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Returns, spending up at higher-ed endowments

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By Elizabeth Floyd

Investment returns for higher-education endowments surged in 2007, and most institutions increased their spending, two studies say.

Returns averaged 16.9 percent, up from 10.6 percent in 2006, at endowments surveyed by the Commonfund Institute in Wilson, Conn.

Returns measured by a second study, by the National Association of College and University Business Officers and TIAA-CREF Asset Management, averaged 17.2 percent, the highest since 1998.

Based on the returns of recent years, the studies say, endowments have increased some of their spending.

The annual Commonfund Benchmarks Study says that while the average spending rate at university endowments fell slightly, it grew at 73 percent of institutions surveyed.

NACUBO’s study says endowment performance is helping to fund more student aid.

Annual spending on student grants has grown 6.4 percent on average above inflation, must faster than average annual tuition increases that range from below 3 percent to four percent .

Congress has been pressuring colleges and universities with large endowments to increase their pay-outs.

Harvard, Duke, and Yale, for example, have recently enhanced their student-aid packages.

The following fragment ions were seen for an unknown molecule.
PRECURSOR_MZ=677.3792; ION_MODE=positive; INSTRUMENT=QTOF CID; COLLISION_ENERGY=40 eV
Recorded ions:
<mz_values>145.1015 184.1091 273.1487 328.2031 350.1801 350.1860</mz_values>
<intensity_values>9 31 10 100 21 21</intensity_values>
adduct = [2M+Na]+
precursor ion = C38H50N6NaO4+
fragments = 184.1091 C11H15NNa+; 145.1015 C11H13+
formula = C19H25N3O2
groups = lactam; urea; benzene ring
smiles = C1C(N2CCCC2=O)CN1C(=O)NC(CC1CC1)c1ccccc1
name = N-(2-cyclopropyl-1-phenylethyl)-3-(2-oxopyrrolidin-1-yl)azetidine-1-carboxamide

Endowments grew to all-time highs in 2007, with 76 valued at more than $1 billion, NACUBO says.

The larger the endowment, the greater the return, the study says.

Endowments over $1 billion posted returns averaging 21.3 percent, for example, compared to 14.1 percent for endowments of $25 million or less.

Bigger endowments also can more easily take advantage of alternative investments like hedge funds or natural resources, Commonfund says.

Endowments that posted the biggest returns, a group with many of the big endowments, allocated 52 percent of their assets to alternative investments, compared to 42 percent of endowments overall, Commonfund says.

Yet the study suggests the importance of alternative investments could diminish in the future.

“In previous years, the study has shown that educational endowments have steadily increased allocations to alternative investments and international equity, including emerging markets, while lowering allocations to traditional domestic equities and fixed income,” John S. Griswold, executive director of the Commonfund Institute, says in a statement.

That trend slowed in fiscal 2007, he says, “suggesting that we may see more subtle refinements in future asset-allocation decisions.”

Brett Hammond, managing director and chief investment strategist for TIAA-CREF Asset Management, says the NACUBO study also shows a leveling off of alternative investment allocations.

“The question is whether this is a trend, or are we seeing a pause,” he says. “And we don’t know that yet, because we don’t have enough data from successive years. What’s interesting is that the smaller endowments are leveling off at points where they still don’t have as many alternative allocations as larger ones.”

Five in 10 Commonfund respondents reported an increase in gifts and donations in 2007, and nearly three in 10 reported a decrease.

Among institutions reporting debt, the average total debt increased to $101.4 million from $87.1 million in 2006, Commonfund says.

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